Crabs, Lice, Coconuts: The Manu'a Experience
|The view from second beach. I'm lucky to be here, that's for sure.|
Frank the Crab
We have a crab named Frank, who lives in our kitchen in a crack by the floor near the sink. It is important to note that cockroaches also live near our sink, since the area is close to a food source and moist (moist and cockroaches in one sentence? Gross, I know). Now, we live near the ocean and are surrounded by crabs all around, so for us to name one, it must be for something truly memorable and deserving of a name. Our initial reason for naming Frank was because he would not die, no matter how many times we sprayed him with cockroach spray or attempted to catch him with our broom, since he’s fast and small and can fit into just about any crack.
Frank is not particularly good looking with his beady eyes and gray shell, but we had an inkling that Frank was eating the cockroaches near the sink, so after several attempts to kill the guy failed, we figured he wasn’t bothering anyone and that we should just let him continue to live in our kitchen. So, the other day, Erika and I are in the kitchen when she notices a cockroach near the bottom of the floor, by the crack near the sink. We quickly determine that a sandal may not kill the roach since he’s too close to the crack and would run away, but the spray would do the job.
All of a sudden, as I’m holding the spray in my hand, about to start walking over to the cockroach, a claw darts out of the sink, grabs the cockroaches, and darts back inside! We now have official proof: we have a crab named Frank who eats cockroaches and lives in our kitchen. A little story, right, but a little funny, a little gross, a little bit of Manu’a.
How I got lice
Well, I cannot tell you how I got lice. But I had lice, most likely from one of my kids since almost every child and teen here has lice (at least the girls) and no one actually cares enough to try to get rid of the lice. I had noticed my scalp had been a little itchy the past few days and at first I attributed it to having a dry scalp since it’s always so hot out here. But then, I had started feeling like there was something moving my hair. Finally, I woke up in the morning and decided to see if I could brush anything out with a thin brush that I had, just in case. And well, the rest is history: I flipped my hair over and brushed just once, and the brush came out with a few live lice!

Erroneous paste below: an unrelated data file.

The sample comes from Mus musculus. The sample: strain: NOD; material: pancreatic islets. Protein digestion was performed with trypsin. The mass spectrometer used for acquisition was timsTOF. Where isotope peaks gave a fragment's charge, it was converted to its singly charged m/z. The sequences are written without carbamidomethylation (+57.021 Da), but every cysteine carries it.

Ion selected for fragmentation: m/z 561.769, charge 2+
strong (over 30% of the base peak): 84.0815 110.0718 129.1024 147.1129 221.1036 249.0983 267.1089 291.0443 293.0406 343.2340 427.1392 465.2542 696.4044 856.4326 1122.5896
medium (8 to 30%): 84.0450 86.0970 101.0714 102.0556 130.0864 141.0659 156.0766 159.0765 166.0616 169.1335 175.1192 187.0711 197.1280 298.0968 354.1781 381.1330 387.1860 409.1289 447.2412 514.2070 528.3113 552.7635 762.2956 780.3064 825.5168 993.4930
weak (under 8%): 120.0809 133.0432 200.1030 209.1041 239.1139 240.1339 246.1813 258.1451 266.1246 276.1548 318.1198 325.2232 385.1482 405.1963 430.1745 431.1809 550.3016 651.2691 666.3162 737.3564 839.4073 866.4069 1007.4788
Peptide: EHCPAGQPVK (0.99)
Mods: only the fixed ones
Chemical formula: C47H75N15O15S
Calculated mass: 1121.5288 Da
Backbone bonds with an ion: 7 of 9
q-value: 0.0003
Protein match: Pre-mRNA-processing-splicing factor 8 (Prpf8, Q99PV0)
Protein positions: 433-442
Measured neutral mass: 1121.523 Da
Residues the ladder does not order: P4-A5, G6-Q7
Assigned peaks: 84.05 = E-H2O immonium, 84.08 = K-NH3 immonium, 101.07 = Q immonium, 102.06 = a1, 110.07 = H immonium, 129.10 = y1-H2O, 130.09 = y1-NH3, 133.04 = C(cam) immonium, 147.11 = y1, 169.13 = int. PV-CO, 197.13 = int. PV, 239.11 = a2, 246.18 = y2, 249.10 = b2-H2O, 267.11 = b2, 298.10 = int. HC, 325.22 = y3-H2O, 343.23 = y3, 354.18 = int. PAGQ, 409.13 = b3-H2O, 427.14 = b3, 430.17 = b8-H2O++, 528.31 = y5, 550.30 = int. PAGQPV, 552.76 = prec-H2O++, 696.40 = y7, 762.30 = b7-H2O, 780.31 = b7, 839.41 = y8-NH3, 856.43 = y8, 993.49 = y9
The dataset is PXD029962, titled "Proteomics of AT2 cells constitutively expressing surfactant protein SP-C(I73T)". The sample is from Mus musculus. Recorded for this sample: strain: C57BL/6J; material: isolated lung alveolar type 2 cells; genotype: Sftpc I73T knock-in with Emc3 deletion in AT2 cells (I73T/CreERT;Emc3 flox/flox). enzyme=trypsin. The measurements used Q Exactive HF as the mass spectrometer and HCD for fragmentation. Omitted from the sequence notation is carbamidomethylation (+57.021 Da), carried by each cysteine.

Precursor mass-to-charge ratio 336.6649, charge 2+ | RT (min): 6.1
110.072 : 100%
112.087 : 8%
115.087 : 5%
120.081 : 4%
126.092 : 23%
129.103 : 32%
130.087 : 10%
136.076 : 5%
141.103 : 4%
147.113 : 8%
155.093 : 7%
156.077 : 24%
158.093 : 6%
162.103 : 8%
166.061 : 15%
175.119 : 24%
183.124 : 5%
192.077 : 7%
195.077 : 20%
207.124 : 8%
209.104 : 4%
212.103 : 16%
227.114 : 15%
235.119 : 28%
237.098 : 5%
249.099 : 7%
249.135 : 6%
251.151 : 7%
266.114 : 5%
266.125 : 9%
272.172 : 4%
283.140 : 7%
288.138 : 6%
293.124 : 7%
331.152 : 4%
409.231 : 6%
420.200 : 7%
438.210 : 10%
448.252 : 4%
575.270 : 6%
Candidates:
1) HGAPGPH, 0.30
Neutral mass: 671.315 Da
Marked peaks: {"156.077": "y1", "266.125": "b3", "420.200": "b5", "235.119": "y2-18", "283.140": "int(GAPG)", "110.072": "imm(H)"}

Who would have thought that I, at 21 years of age, would get lice? Haha! Welcome to Manu’a.
Here I would like to give a huge shoutout to Erika, my roommate, who spent three hours that day combing out my hair (after I had shampooed it with lice and washed all my sheets and clothes). It was a long and painful process, combing out the live lice and nits—I probably had a couple hundred nits in my hair. Nits are the shells that the lice hatch from, and while the shampoo kills all the live lice, it doesn’t kill the lice still in their shells, so you have to comb them out so they don’t hatch. The next day was much faster and Erika spent only an hour combing out my hair, with many fewer nits and almost no live lice. I spent the next week swimming and combing out my hair every day just to get any nits we may have missed, and I’m pretty sure now I’m lice-free. Paranoia remains though, so I keep checking my hair for nits.
You’re probably wondering about my reaction to finding out I had lice. For about 30 seconds, I freaked out. But I’ve been trying recently to have an attitude adjustment, where if something bad or annoying happens to me, I do my best (note: this is a work in progress) to stop myself from getting stuck on the loop of “what if.” I knew I couldn’t change having lice at that point, and worrying about how it happened or freaking out about it wouldn’t have changed anything either. So I accepted the fact that I had lice and went about googling and following through on Erika’s advice on how to best remove them. This kept my stress levels at a minimum and helped me have a better day.
Trip to third beach
In case you haven’t seen it, check out my video about our trip to third beach here. Third beach is the third of three increasingly remote beaches. Even though the video looks like it was an easy hike, it’s not—it was just too risky to take my phone out for pictures during the difficult part, when we were climbing over rocks and coral and wading waist-deep in the ocean. But it was totally worth it. When we got to second beach, we made a pit stop and drank coconuts that we found on the beach. To open them, we threw the greener ones against the tree until they cracked and the coconut water dribbled out underneath.
|I couldn't resist taking a selfie. Third Beach in the background.|
You know the feeling of drinking coconuts on a sandy beach almost untouched by other humans? The feeling of the bright, tropical sun on your face, as you marvel at the endless horizon where a perfectly blue sky spotted by white clouds meets an ocean of equal magnificence? You know the feeling of having coconut water dripping down the front of your shirt and cooling you off? The feeling of wondering how you ended up on a tiny island, of all the places in the world? In those brief moments, I experienced each feeling distinctly. It’s hard to rival. Lice and all, it’s been worth it.